Key Largo, the northernmost island in the Florida Keys, stretches from mile marker 107 on the Florida Keys Overseas Highway to mile marker 91. It’s called the Dive Capital of the World — and it first became famous when the 1948 movie "Key Largo," featuring Humphrey Bogart and Lauren Bacall, hit the silver screen.
The Florida Keys Overseas Highway, which connects the entire island chain, recently won top honors in GayCities.com’s Best of 2020 awards for “Iconic Road Trips.” While experiencing the “bucket list” drive, travelers can marvel at the ever-changing land- and seascapes to be viewed from the road called the Highway That Goes to Sea.
No one can deny that 2020, and its holiday season, are different than any other year in memory. Whether grief and loss, economic fears or the stress of isolation, almost everyone is feeling the effects of the world’s coronavirus pandemic. Yet even so, it’s possible to find occasional bright spots that bring hope.
While the Florida Keys are temporarily closed to visitors, the Lower Keys’ miniature Key deer continue to flourish, untroubled by the global coronavirus crisis. The deer have been protected for more than 60 years in the National Key Deer Refuge — thanks partly to an unorthodox lawman who helped save the species from extinction.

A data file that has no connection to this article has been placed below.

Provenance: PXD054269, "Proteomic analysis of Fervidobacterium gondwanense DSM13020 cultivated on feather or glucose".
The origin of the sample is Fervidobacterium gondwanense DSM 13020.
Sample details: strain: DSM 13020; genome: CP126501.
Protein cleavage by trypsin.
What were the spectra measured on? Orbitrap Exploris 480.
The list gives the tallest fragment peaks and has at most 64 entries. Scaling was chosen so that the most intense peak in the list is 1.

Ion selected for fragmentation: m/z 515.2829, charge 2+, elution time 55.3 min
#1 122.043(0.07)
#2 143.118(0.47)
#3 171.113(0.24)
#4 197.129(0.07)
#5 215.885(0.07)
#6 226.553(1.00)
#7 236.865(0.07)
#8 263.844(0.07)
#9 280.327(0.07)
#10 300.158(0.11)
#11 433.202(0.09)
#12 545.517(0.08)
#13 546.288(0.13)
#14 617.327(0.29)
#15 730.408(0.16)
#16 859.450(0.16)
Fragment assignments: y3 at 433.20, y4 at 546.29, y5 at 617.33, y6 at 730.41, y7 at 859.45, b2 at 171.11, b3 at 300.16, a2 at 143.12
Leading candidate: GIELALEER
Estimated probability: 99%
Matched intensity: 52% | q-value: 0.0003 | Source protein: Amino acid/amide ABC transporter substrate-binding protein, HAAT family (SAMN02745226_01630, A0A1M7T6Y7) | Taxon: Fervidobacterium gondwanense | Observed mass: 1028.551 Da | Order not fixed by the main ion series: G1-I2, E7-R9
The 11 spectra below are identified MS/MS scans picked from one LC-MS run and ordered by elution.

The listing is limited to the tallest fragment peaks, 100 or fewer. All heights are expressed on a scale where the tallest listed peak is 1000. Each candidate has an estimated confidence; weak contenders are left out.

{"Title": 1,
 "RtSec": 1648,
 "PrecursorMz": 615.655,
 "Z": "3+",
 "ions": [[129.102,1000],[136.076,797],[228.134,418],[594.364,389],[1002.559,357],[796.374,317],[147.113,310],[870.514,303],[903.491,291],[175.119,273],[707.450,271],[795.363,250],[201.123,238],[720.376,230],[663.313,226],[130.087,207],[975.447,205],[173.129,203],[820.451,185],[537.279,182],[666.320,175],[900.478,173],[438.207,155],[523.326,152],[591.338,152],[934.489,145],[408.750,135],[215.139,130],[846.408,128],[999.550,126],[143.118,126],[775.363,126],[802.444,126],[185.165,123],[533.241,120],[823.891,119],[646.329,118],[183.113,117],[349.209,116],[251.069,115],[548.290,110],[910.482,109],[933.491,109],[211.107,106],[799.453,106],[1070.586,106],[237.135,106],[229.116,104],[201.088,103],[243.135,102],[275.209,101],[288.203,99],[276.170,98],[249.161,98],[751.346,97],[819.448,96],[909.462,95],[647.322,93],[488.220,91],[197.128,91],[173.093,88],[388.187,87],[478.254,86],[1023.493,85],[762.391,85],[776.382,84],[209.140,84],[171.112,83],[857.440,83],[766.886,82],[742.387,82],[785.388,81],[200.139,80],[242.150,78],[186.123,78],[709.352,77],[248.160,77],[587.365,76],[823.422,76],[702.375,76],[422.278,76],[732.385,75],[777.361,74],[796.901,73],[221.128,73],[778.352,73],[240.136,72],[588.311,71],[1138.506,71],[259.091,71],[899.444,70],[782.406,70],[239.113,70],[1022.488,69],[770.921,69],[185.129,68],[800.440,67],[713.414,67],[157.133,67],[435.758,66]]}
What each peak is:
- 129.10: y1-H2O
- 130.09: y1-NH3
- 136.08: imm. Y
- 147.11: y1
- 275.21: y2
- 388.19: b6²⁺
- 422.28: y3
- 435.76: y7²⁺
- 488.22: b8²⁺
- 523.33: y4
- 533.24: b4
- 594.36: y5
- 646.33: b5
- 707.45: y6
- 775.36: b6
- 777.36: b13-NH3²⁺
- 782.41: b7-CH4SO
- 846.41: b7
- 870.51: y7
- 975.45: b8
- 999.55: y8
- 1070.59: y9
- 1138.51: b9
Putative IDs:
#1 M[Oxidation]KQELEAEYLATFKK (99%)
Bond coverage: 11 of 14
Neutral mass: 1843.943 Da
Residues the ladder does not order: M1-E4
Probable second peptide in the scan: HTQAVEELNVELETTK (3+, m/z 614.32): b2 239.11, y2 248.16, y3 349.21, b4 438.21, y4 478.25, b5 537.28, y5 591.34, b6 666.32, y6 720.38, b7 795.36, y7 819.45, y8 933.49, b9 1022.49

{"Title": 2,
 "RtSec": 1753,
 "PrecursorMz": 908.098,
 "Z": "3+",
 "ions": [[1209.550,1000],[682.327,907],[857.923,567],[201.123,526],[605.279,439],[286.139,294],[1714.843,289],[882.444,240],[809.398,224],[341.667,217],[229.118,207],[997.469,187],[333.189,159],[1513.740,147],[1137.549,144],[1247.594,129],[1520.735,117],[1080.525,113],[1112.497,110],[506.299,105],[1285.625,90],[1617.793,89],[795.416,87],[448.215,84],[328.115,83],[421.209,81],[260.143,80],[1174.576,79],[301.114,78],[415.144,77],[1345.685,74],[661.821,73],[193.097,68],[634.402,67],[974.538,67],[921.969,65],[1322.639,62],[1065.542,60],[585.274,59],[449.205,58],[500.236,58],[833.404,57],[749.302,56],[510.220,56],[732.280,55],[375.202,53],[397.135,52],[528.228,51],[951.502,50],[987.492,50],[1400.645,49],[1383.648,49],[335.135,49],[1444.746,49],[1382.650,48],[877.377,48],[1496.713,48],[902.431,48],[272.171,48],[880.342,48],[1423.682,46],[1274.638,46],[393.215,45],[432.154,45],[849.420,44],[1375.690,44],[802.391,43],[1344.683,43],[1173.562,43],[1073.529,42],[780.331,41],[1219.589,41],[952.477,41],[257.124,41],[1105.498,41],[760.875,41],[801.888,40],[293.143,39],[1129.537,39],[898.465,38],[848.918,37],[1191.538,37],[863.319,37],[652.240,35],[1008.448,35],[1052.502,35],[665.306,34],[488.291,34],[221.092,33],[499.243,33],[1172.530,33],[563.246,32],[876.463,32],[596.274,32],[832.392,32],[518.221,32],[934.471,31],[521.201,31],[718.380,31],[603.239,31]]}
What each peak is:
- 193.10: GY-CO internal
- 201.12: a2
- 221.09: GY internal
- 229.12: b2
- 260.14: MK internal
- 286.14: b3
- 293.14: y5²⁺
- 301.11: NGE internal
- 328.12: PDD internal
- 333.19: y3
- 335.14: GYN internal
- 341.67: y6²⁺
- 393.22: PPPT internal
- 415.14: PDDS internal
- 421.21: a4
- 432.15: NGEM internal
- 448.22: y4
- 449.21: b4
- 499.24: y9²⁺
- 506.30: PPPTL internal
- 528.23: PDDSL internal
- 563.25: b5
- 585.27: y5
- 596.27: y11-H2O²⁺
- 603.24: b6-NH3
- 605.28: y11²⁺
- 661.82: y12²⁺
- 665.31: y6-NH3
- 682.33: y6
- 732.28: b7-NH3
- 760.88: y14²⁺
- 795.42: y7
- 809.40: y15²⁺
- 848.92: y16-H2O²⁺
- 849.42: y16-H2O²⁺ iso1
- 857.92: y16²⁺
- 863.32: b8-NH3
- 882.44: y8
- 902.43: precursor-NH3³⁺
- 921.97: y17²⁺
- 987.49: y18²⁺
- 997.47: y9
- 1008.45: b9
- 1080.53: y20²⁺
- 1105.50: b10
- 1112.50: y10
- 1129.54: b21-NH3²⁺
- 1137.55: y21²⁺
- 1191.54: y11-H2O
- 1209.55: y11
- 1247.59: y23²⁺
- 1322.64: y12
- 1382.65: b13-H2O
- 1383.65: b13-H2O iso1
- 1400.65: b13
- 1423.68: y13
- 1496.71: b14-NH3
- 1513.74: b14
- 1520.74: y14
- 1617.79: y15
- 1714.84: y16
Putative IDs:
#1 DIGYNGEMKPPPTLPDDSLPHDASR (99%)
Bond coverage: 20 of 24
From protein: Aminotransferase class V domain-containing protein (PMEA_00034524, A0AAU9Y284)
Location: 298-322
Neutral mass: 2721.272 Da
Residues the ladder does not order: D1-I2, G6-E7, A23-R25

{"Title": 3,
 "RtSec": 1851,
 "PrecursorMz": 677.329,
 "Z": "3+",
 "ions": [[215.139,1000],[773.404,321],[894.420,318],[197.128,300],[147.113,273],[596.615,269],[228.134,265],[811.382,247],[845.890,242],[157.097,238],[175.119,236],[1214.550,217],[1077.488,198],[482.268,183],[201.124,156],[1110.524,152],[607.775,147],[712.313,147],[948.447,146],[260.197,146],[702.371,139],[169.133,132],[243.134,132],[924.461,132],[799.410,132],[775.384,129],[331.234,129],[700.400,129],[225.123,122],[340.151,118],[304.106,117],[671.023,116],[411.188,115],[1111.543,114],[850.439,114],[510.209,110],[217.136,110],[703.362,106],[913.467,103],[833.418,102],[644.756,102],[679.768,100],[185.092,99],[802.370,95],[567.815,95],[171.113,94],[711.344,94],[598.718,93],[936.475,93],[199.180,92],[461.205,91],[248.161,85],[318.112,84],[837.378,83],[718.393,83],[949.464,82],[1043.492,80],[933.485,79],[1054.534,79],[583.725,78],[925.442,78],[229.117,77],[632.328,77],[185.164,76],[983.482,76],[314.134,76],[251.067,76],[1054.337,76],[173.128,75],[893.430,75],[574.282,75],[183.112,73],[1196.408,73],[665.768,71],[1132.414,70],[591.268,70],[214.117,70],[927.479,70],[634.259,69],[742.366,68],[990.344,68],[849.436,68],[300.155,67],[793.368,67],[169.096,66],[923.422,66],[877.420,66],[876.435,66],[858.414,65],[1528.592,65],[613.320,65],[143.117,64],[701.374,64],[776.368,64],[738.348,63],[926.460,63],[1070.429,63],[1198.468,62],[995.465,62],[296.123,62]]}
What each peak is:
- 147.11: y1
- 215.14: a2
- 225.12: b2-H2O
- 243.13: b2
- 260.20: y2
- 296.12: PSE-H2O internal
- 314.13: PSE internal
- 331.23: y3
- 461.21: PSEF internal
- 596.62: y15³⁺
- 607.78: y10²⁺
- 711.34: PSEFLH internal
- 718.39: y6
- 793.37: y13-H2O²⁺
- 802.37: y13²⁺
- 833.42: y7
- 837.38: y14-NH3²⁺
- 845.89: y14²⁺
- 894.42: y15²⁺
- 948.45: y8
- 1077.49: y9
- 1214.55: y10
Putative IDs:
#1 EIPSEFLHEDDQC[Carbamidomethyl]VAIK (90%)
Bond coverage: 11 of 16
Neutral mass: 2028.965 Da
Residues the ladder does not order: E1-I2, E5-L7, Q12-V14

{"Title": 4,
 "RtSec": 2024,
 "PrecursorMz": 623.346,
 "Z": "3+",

Emmy Award–winning travel host Samantha Brown is showcasing the Florida Keys in a 30-minute episode of her program “Samantha Brown’s Places to Love,” scheduled to air on public television stations nationwide beginning in January 2020. Guided by local residents, Samantha explores the Keys’ signature foods, literary culture, history, environment and sustainability initiatives.
Interested in learning about coral restoration techniques, capturing invasive lionfish or how Florida Keys wild birds are rehabilitated? Four environmental organizations — unique attractions that appeal to nature lovers and eco-conscious vacationers — provide meaningful ways to connect with and protect the natural world during visits to the island chain.
Whether you’re intrigued by marine mammals, sea turtles, wild birds or the plants that add lushness to the Florida Keys landscape, you can indulge your interest at the island chain’s many environmental attractions. Among them are the Florida Keys Wild Bird Rehabilitation Center, the Turtle Hospital, Florida Keys Aquarium Encounters and the Key West Tropical Forest & Botanical Garden — four "must-visit" spots in the colorful Keys.
All over the Florida Keys, people are constructing costumes for their cats, dogs, parrots, potbellied pigs, rabbits and other domestic species. What’s behind this strange phenomenon? A wacky annual costume competition for critters, known as the Pet Masquerade, that’s a highlight of Key West’s 10-day Fantasy Fest celebration each October.
How does it feel to a have an up-close and personal encounter with two exotic pink flamingos? Nature lovers can find out during the exclusive “Flamingle” experience at the Key West Butterfly & Nature Conservatory — believed to be the only butterfly facility in the entire United States that also houses flamingos.
It's sea turtle nesting and hatching season in the Florida Keys — AND two sea turtles rehabilitated at Marathon's Turtle Hospital were recently released to take part in the famed Tour de Turtles. Keys visitors and residents are buzzing about heartwarming video of brand-new hatchlings and the chance to track the Tour de Turtles "competitors" online.